Truman’s department resources were pretty small, leading him to assume that fifteen years ago they had been even smaller. What had made the chief confident his department could handle two murders? And the cases were still unsolved. Where was the follow-up?

That chief had passed away ten years ago. Truman wished Ben Cooley was back from Mexico. Cooley had been a cop in Eagle’s Nest for thirty years but was currently in Puerto Vallarta for his fiftieth wedding anniversary. He wouldn’t be back on the job until next week. Truman hoped he’d gotten an international calling plan for his cell phone. He might need to call the older officer.

He set the box on the table and lifted the lid. Inside, the six cases were individually sealed. He’d been right that the other four cases were represented by small files. They barely took up two inches of space. The other two cases had multiple notebooks and manila envelopes in their sealed plastic covers. He grabbed the largest one, which matched the case number on Lucas’s sticky note, unsealed it, and handed it to Mercy. “Nothing leaves this room.”

“Of course not.” She pulled out a chair and immediately started flipping through the biggest notebook. It was the Jennifer Sanders murder book. Autopsy report, evidence reports, all officer notes, photos. A copy of every piece of the paper trail from the case was in the notebook or referenced. Truman read over Mercy’s shoulder for a few moments. Long enough to learn that Jennifer had died a horrible death. A senior school photo was in the front of the book. Jennifer had had long, dark hair and an incredible smile. It was a startling contrast to the images of her dead body, with its swollen face and purple lividity on the bare limbs.

He saw Mercy pause at a candid photo of Jennifer with three other laughing girls. Mercy slipped it out of its plastic envelope, flipped it over, scanned the names written on the back, and looked at the photo again. Truman read fast enough to know that the second girl was Mercy’s sister Pearl. He leaned closer. The Pearl he knew today no longer looked like that vibrant teenager.

What is Mercy thinking?

He pulled the second fat case out of the box, checked the remaining cases to be certain they were still sealed, and ran his fingertips along the bottom of the box to check for any loose papers. All clean. He set the lid on the box and pushed it away, then sat down to open the second packet, placing plenty of space between himself and Mercy. Every piece of paper should be labeled with a case number, but he wasn’t taking any chances on mixing things up between the two.

Gwen Vargas had been twenty-two. Truman skimmed through her book, noting that Mercy had been right that she’d been strangled and raped. Photos of the scene showed a broken hand mirror on a small table in Gwen’s bedroom, and shattered mirrors in her bathroom and her parents’ bathroom.

Why?

According to the officer’s notes, Gwen had been home alone. Her father and mother found her when they returned home late that night from a rodeo. Her boyfriend had been at the same rodeo and was alibied by several witnesses. The officer had written that the boyfriend’s grief appeared sincere. Truman looked at the officer’s signature and smiled. Ben Cooley. At least he had one person he could ask about the investigation. He flipped through the book. Interviews. Pictures. Outside of the boyfriend, there didn’t seem to be any suspects.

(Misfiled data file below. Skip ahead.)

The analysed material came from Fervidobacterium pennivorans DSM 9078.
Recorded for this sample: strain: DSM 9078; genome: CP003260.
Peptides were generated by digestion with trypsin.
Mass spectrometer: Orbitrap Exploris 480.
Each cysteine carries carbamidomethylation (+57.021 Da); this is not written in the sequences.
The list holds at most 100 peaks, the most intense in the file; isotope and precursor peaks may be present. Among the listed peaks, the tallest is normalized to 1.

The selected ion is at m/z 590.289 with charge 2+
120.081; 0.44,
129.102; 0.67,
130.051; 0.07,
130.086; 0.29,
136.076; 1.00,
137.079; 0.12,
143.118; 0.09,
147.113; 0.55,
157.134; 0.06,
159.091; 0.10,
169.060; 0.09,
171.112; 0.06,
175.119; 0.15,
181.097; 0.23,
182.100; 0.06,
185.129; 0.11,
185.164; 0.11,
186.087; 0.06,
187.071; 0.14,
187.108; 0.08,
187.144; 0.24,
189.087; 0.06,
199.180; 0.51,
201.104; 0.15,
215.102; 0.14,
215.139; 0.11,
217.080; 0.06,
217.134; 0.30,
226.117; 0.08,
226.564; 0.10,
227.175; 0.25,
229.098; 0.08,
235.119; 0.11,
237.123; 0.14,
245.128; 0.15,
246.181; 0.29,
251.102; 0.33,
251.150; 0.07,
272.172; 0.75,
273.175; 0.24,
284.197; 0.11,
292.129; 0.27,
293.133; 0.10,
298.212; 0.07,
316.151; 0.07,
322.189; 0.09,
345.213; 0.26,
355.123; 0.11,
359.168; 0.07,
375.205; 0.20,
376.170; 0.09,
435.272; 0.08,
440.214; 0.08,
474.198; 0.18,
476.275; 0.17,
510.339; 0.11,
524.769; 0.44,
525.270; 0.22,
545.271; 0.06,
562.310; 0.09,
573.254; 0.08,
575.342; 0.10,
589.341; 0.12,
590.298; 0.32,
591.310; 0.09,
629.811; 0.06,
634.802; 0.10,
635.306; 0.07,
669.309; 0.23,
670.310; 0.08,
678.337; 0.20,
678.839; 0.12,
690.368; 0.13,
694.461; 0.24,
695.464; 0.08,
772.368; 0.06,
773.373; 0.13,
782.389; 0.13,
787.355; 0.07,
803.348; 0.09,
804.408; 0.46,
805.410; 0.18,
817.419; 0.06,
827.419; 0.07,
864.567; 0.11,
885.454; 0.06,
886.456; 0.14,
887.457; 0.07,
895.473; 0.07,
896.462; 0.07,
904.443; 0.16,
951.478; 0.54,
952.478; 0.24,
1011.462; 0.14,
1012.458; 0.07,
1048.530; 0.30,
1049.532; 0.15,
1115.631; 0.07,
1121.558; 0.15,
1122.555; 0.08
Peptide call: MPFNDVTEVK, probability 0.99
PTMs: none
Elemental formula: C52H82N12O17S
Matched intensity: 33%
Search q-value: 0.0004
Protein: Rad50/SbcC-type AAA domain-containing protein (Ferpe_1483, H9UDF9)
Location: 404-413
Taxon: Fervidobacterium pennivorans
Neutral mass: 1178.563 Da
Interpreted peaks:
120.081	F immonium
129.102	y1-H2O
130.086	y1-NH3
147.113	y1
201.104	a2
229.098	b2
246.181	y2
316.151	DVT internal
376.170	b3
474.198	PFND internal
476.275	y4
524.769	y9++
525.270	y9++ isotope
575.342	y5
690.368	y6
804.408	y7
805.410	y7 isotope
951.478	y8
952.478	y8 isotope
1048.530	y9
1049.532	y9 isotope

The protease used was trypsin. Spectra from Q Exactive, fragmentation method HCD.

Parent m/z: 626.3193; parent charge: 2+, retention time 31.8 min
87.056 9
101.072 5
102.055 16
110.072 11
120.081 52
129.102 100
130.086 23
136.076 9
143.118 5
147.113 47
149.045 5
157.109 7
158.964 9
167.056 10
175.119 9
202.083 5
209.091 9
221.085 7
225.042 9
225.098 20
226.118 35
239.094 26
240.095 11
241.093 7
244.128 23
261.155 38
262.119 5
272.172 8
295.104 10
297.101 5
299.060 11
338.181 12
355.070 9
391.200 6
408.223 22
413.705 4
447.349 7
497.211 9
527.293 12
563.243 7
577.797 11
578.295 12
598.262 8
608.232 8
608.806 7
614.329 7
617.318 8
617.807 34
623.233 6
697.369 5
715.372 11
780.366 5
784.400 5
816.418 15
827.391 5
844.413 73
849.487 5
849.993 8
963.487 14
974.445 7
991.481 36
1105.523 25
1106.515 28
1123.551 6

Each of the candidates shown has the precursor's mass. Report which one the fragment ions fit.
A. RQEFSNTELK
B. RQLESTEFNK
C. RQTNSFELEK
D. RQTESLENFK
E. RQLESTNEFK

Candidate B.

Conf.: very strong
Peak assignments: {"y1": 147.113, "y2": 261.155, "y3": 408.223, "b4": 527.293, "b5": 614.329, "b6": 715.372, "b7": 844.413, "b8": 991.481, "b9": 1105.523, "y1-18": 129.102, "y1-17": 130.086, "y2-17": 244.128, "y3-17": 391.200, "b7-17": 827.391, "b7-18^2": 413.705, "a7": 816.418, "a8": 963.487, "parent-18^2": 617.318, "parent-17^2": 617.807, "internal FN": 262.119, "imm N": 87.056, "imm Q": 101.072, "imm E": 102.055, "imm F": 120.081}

No other suspects?

“Anything jump out at you?” Mercy asked, her gaze still on Jennifer’s murder book.

“Not yet. Where was Jennifer killed?”

“Her apartment. Her roommate had moved out two weeks before.”

“How many broken mirrors?” he asked.

Mercy flipped a few pages. “Four. Two bathrooms and two other small mirrors in the apartment.”

“What’d he strangle her with?”

“His hands,” Mercy said shortly.

“Same happened with this one. Left naked?”

“Yes.”

Truman took some time to carefully read the fingerprint report. “This fingerprint report is no help. And it’s been noted that there’s no crossover with Jennifer’s case. Both murders had several unidentifiable prints, but they weren’t present at both scenes.”

Mercy nodded. “But so much else is the same. It must have been done by the same person. This autopsy report says there was no semen to examine from the rape. He must have worn a condom.”

“I saw the same results in Gwen’s report. Someone came prepared. I wonder if the police looked into other rapes or attempted rapes in the surrounding areas.”

Mercy looked up, her green eyes wide. “Lord, I hope they did. That seems like a basic step.”

“I’m sure that’s noted in here somewhere. I spotted the signature of one of my men in this book. He’s out of town right now, but I can call him if we have questions. He’s pretty sharp for seventy. I have no doubt he remembers these cases.”

“I suspect everyone in town remembers these cases,” said Mercy. “Nothing rocked the community like these girls’ deaths did.”

“And still unsolved after all these years. I assume there are no obvious suspects in your notes?” Truman asked quietly.

Mercy shook her head.

He flipped to the back of Gwen’s book. “I don’t see any follow-up records. How about yours?”

Mercy scanned through her book. “None. No one did anything? That’s unheard of. Someone should have talked to the people involved every few years to see if they remembered anything new. What about the families? Surely they hounded the police to not give up!” She gave Truman a stricken look, and he was surprised by the dark circles under her eyes. “Why? Why no follow-up?”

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